School for Sonic Memory – A look back at our artists’ residence in Alexandria
As part of the “(Re)activating Common Urban Imaginaries” project, Theatrum Mundi and Onassis Stegi are producing a pluri-disciplinary nomadic residency program exploring sound, memory and trans-Mediterranean resonances called the School for Sonic Memory. Together, and in collaboration with local artists, urbanists and researchers, six nomadic artists will form a ‘school’ for sonic memory, investigating the ways that three cities across the Mediterranean resonate with one another, and how elements of a connected and conflictual past are made audible within Athens, Alexandria and Marseille.
Following the successful residency week in Athens, lets have a look at the results of their residency in Alexandria. The nomadic residents had the chance to further explore the themes of circulation, migration, water, and shared Mediterranean resonances and mythologies in Alexandria, the second stop of the itinerant residency. From listening sessions that explore community radios and iskandarani folk rhythms to an in-depth presentation of the hydraulic system in Alexandria, the artists were able to explore some of the lesser-known aspects of these Mediterranean routes.
Organised between the 6th and 13th of February 2022, n collaboration with local curator Sarah Bahgat, and with the support of B’Sarya art space and the French Institute in Alexandria. The participants were a group of local and nomadic residents including archivist and photographer Yasmine Hussein, sound artist Ahmed Saleh, architect Mohamed Adel Dessouki, among others.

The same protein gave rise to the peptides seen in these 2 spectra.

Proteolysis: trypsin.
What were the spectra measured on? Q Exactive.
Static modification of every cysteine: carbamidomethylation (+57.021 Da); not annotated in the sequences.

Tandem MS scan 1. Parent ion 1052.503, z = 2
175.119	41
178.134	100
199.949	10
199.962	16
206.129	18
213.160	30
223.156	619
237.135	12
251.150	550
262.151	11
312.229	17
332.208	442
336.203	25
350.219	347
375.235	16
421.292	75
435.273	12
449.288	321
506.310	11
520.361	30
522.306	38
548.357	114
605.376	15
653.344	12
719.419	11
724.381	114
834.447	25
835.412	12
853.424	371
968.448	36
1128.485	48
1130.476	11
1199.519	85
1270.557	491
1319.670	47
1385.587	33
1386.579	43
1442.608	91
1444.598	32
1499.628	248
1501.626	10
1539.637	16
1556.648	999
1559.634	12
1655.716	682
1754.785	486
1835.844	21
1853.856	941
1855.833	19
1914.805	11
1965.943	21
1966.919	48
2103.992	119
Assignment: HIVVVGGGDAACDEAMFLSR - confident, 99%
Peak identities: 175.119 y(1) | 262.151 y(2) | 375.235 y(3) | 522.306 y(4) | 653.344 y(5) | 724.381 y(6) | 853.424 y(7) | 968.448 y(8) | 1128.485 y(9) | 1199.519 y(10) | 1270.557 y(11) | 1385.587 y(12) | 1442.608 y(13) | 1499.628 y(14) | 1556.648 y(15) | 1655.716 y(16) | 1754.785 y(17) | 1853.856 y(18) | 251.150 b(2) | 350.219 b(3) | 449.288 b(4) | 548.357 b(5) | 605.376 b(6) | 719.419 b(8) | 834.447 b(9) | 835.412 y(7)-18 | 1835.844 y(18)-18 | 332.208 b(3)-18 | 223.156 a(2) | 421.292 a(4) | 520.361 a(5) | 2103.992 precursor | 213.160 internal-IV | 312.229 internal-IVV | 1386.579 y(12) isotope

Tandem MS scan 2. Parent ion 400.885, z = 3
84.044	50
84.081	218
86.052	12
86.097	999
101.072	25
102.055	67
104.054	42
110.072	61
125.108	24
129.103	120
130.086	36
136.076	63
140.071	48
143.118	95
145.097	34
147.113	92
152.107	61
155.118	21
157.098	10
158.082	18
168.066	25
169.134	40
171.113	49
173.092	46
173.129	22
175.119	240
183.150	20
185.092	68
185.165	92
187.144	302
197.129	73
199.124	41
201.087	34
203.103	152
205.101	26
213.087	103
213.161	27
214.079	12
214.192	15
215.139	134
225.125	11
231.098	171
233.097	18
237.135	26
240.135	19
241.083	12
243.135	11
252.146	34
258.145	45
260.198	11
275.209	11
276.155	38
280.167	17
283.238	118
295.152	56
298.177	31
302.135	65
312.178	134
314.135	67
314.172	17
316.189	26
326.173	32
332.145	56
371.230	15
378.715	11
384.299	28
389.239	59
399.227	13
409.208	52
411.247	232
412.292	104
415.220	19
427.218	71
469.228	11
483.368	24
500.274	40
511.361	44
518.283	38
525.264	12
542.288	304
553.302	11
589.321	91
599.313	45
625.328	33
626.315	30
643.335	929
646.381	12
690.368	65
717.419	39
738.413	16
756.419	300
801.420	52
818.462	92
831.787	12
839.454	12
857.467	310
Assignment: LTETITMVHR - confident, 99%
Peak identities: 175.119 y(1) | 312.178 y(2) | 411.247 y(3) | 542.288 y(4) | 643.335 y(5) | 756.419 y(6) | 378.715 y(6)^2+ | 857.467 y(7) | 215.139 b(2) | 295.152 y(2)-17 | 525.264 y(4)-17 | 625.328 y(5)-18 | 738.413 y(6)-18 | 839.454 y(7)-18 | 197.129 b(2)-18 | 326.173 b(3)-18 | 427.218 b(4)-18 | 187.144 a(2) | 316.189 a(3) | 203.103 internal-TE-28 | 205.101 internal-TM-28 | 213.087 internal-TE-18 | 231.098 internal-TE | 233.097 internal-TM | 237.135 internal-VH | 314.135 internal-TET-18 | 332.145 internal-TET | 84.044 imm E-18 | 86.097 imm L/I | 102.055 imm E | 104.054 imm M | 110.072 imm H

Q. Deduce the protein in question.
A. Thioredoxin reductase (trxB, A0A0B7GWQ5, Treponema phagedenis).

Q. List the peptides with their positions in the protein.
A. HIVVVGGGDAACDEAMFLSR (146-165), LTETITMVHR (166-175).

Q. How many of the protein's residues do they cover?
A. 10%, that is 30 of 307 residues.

Alexandria 2022 Residency Report
Scroll down to visualise this report in PDF format.
Dates: 6-13 February 2022
Alexandria – Egypt – Various Locations
On the second stop of the SFSM residency programme we aimed to further develop the initial questions that had been explored during the residency week in Athens in November 2021: Is it possible to identify transmediterranean sonic practices? What might these practices might sound like? How can the past of one city be heard in another’s sonic culture? How does the classification as a heritage site affect the overall dynamics of the surrounding urban environment and what are the politics of preservation?
The following document attempts to capture in an abbreviated manner the activities and discussions that took place during the week-long collaboration between nomadic and local residents in Alexandria.
Participants included local and nomadic residents:
Asmaa Jama, Onyeka Igwe, Hatem Hegab, Monai de Paula Antunes, Youmna Saba, Maria Sideri, Ahmed Saleh, Yasmine Hussein, Mohamed Adel Dessouki, Marwa Abdel Gawad (Centre d’études Alexandrines), Ossama Helmy (Ozoz), and Mohamed Gohar.
Local curator: Sarah Bahgat
Local facilitators: B’Sarya
In collaboration with Institut Français d’Egypte
Monday 7 February
10:00 – 13:00
Institut Français d’Egypte (IFE)
As the first session of the week, nomadic residents and curators reflected on the week in Athens and shared their insights with local Alexandria residents.
Some of the themes explored were:
Water and sound as monuments; water as therapy; radio waves as decentralization of information; fiction and storytelling as alternative narratives to reality; uncovering the archive through micro-histories and objects; shared and particular mythologies of the Mediterranean region; migration and circulation of knowledge in the Mediterranean; mapping as a method.
14:00 – 16:00
Visit to El Labban and talk
Raya wa Sekina house
Visit to Raya wa Sekina house at El Labban and introduction to the neighbourhood with local resident,
Yasmine Hussein, researcher, art manager and artist based in Alexandria. What used to be the house of local
historical figures, female serial killers Raya and Sekina, is located in the El Labban district and currently inaccessible to the public. For this reason, we held the session across the building in a public space where we